The book is more or less broken down like this:

  1. The Quiz for people who like math, writing with a pencil or are otherwise unable to operate a computer (Point: do the quiz online and skip this part of the book)
  2. Chapters specific to each of the four chronotypes with more info about their bio-clock and an ideal schedule.
  3. Chapters about specific activities and when to do them like: Sleep, Work, Sex, Play, Eat, Exercise, Be Creative, Be Happy, Be Flexible, Be Agreeable, etc.

There are also some nice parts of the book that are about interacting between people. So for example if a wolf is married to a lion; when should them have constructive discussions, have sex, and avoid each other completely?

Ok, so you get the gist of the book…. but what are my own thoughts?

I Dig It. I give this book 4 out of 5 stars because the author doesn't babble… short and easy to consume chapters. The content is valuable and immediately applicable… no finishing the book and saying to yourself… huh… interesting but what do I do with this info.

You might be tempted to skip the chapters that you don't think apply to you. Avoid this temptation because understanding other chronotypes will be immensely helpful in life and even though I don't consistently take any medication I still learned some things in that chapter that may be valuable to me later in life.

Bears vs Dolphins?

My wonderful wife is a dolphin. Reading about dolphins gave me renewed respect and understanding for her. Life is always better when you understand the WHY behind things and this book was a journey of discovery not only in understanding myself but also my wife and others in my life. In total I've probably “forced” about 30 people around me to take this quiz so far including all immediate family members, all my employees and major business partners, etc.

The book is available in audio and I listened to it in it's entirety however I also purchased a physical copy because there are a lot of charts and other info that the audio book constantly calls out with “visit the website for the PDF download with this chart.”

When Should You Take the Quiz and Read this Book?


As soon as you finish the quiz comment below and tell us what you are and what if anything in the video (free video after the quiz) resonated with you!


On Fire At Work by Eric Chester

on-fire-at-work-lgRegular readers will recognize the name Eric Chester from when I reviewed his last book, “Reviving Work Ethic.” Eric has just released a new book called “On Fire At Work – How Great Companies Ignite Passion in Their People Without Burning Them Out.” As you may suspect from the title Eric's book addresses the topic of employee engagement.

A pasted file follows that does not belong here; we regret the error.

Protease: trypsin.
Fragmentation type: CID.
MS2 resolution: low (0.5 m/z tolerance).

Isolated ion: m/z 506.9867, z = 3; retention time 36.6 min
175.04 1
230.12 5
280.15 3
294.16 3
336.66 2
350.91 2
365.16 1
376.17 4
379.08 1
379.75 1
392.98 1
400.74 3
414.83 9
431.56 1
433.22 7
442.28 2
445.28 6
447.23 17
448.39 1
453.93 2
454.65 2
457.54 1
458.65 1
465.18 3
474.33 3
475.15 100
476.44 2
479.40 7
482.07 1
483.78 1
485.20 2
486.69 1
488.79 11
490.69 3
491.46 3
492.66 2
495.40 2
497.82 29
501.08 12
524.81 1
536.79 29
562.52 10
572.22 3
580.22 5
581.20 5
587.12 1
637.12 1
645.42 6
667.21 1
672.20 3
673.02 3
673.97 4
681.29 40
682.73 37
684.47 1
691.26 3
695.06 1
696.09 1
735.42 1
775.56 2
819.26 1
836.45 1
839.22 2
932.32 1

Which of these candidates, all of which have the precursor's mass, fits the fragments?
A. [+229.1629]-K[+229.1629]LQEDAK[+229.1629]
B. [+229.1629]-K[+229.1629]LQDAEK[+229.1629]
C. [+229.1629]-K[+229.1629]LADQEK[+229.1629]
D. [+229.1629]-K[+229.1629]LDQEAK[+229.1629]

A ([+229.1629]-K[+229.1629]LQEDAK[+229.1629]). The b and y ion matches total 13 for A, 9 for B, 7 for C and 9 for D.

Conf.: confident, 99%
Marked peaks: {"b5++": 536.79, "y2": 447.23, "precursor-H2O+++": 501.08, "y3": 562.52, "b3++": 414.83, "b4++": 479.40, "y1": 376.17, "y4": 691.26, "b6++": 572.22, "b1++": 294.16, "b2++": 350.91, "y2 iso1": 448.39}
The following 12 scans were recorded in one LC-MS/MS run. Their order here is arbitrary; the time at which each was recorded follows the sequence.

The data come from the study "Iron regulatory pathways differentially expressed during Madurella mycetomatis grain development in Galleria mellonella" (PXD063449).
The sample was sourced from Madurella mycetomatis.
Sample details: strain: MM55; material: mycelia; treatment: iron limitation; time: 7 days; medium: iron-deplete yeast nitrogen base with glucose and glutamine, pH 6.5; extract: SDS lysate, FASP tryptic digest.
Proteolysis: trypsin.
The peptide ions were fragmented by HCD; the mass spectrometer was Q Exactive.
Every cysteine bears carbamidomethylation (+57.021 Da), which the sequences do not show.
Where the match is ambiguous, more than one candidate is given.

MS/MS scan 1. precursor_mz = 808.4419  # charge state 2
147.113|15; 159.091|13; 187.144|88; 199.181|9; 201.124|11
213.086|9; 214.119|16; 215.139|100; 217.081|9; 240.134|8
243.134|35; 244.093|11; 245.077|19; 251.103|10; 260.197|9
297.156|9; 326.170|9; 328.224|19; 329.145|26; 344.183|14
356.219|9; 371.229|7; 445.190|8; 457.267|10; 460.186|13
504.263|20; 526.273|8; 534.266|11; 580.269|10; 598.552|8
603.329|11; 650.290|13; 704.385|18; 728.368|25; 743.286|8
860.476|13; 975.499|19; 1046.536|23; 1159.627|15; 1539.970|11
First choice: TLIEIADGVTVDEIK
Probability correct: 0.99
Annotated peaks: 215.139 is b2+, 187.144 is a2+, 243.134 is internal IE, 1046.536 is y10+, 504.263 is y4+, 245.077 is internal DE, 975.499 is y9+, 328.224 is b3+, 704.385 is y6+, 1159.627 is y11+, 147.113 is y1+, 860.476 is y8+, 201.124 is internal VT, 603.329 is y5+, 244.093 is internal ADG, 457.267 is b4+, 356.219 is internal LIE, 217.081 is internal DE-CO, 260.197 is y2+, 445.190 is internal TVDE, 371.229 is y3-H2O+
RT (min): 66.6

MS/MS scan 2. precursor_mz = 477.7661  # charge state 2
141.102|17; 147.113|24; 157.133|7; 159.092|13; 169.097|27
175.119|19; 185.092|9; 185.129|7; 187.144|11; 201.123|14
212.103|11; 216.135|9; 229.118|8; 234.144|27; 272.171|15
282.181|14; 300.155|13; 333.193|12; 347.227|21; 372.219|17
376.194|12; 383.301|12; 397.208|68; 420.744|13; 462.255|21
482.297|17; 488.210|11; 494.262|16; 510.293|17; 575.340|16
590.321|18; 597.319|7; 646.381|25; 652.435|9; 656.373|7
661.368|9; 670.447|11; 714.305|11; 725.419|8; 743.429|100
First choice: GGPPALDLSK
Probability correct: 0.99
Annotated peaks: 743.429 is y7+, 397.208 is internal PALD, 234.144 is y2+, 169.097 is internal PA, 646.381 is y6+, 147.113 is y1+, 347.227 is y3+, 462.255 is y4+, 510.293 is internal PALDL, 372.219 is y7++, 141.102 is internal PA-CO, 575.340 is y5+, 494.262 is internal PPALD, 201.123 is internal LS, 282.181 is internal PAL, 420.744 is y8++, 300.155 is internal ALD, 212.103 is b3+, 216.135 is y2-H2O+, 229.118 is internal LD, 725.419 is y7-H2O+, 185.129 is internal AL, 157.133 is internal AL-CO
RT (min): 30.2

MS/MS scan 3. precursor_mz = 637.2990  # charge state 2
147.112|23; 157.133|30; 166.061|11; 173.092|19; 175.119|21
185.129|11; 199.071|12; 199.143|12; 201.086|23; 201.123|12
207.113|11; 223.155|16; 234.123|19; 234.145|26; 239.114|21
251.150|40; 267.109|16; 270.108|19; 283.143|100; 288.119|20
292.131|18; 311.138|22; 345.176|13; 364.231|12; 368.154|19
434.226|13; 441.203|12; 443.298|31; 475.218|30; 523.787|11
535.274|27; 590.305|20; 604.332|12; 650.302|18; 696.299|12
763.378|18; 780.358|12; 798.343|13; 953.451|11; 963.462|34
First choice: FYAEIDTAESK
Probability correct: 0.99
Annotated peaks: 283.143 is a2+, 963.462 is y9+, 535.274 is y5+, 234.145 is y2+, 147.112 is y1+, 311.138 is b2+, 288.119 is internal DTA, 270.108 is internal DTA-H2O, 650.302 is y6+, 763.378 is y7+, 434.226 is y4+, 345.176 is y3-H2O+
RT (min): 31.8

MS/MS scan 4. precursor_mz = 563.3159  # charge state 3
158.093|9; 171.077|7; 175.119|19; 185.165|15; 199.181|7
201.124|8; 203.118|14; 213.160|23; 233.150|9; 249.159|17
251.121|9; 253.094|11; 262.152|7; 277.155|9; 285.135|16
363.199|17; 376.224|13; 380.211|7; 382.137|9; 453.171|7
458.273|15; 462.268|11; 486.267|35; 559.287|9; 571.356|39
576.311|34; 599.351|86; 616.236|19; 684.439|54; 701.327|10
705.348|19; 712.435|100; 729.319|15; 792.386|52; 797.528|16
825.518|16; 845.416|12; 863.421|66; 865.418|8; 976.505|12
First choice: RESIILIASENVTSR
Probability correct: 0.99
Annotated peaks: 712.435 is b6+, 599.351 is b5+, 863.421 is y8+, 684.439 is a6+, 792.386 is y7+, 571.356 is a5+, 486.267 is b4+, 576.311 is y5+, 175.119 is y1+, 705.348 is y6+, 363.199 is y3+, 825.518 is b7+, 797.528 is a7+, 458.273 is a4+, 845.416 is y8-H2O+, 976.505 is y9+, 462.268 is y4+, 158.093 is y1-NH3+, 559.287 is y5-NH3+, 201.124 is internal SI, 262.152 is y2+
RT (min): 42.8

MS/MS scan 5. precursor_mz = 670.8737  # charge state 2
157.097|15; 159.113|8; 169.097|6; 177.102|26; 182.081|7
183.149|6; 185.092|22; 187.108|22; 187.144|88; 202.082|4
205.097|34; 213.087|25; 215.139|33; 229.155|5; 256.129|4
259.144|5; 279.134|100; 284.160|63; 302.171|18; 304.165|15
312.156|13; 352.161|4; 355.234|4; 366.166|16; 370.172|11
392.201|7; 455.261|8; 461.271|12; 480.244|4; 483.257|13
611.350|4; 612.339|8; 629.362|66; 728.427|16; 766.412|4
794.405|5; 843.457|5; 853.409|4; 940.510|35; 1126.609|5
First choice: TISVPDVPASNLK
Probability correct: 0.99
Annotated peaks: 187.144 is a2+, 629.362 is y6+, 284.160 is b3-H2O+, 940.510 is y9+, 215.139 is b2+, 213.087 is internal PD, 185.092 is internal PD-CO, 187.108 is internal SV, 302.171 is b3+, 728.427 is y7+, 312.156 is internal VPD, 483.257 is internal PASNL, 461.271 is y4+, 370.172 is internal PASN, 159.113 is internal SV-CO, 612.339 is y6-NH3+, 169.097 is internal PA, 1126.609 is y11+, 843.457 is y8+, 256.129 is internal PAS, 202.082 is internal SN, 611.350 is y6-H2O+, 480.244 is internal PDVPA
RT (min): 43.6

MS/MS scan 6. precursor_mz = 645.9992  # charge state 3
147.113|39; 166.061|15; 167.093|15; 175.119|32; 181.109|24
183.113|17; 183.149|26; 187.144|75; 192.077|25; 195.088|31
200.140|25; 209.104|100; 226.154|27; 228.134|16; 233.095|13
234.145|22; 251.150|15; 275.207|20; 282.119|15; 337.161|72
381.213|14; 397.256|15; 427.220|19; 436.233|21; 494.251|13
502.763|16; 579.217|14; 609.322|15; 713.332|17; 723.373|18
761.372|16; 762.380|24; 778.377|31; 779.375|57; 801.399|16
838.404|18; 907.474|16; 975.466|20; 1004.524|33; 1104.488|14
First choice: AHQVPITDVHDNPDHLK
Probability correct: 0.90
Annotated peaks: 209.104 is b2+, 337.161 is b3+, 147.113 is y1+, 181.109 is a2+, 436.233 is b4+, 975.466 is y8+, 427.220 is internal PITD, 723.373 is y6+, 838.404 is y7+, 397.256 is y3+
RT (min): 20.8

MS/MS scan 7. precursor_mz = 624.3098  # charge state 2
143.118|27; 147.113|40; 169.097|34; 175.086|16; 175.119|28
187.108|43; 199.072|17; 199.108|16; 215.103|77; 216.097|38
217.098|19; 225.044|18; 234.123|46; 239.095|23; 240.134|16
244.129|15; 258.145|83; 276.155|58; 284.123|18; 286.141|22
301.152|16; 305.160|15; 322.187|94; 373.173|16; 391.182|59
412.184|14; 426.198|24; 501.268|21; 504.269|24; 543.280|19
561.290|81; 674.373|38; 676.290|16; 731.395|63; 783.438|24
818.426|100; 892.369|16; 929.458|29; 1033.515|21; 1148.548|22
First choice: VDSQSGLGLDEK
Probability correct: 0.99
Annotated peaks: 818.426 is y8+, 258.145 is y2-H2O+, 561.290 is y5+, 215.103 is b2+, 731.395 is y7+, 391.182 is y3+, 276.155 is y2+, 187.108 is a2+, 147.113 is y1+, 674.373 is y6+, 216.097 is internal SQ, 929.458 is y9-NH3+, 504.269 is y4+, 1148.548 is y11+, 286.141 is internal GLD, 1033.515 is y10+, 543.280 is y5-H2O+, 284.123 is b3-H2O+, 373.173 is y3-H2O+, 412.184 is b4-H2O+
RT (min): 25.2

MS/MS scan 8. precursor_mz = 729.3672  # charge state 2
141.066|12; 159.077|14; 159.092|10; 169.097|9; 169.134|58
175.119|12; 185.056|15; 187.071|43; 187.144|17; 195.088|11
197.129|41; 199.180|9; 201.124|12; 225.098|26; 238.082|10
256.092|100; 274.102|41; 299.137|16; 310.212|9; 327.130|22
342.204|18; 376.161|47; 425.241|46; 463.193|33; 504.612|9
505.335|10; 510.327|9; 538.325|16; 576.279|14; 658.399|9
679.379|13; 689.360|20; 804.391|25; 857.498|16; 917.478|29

Why You Should Read This Book

If you haven't asked yourself how to get good employees and how to keep them then you have never worked in a leadership or management position. It is the fundamental fulcrum on which all success balances.

Eric's approach flips around the almost silly notion that good people are just born and if you are lucky you will hire one. Instead Eric approaches engagement with the philosophy that good people are inspired and led to be good. Thus it is the leader that makes the people.

Eric uses examples and stories from interviews with over 25 founders/CEOs/presidents of companies like Marriott, Siemens, BB&T Bank, Wegmans, 7-Eleven, Hormel, Canadian WestJet, Ben & Jerry’s, and The Container Store, along with smaller companies like Firehouse Subs, the Nerdery, and Build-A-Bear.

Download the First Chapter Here

Eric has made the first chapter available to interested readers. Click here to get it.

–>Shop/Buy the book on Amazon


Unlocking Potential by Michael Simpson

unlocking-potential-bookThis book provides a great overview of coaching. The author has a clear mentality of abundance, feeling that the primary job of a leader is to help his people grow. We are all born with the potential to succeed and the leader helps to unlock that potential in others.

The book reviews 7 key coaching skills that make for an effective leader/coach. I think each of the 7 skills could be lengthy books by themselves but as an overview of coaching Simpson does a good job addressing them to an appropriate degree.

The 7 skills are:
* Build Trust
* Challenge Paradigms
* Seek Strategic Clarity
* Execute Flawlessly
* Give Effective Feedback
* Tap Into Talent
* Move the Middle

One of the key insights I gleaned was from the section that discusses question based coaching. The author teaches that the most effective way to coach is to ask questions. This ensures that the insights come from within the individual and truly unlock existing potential.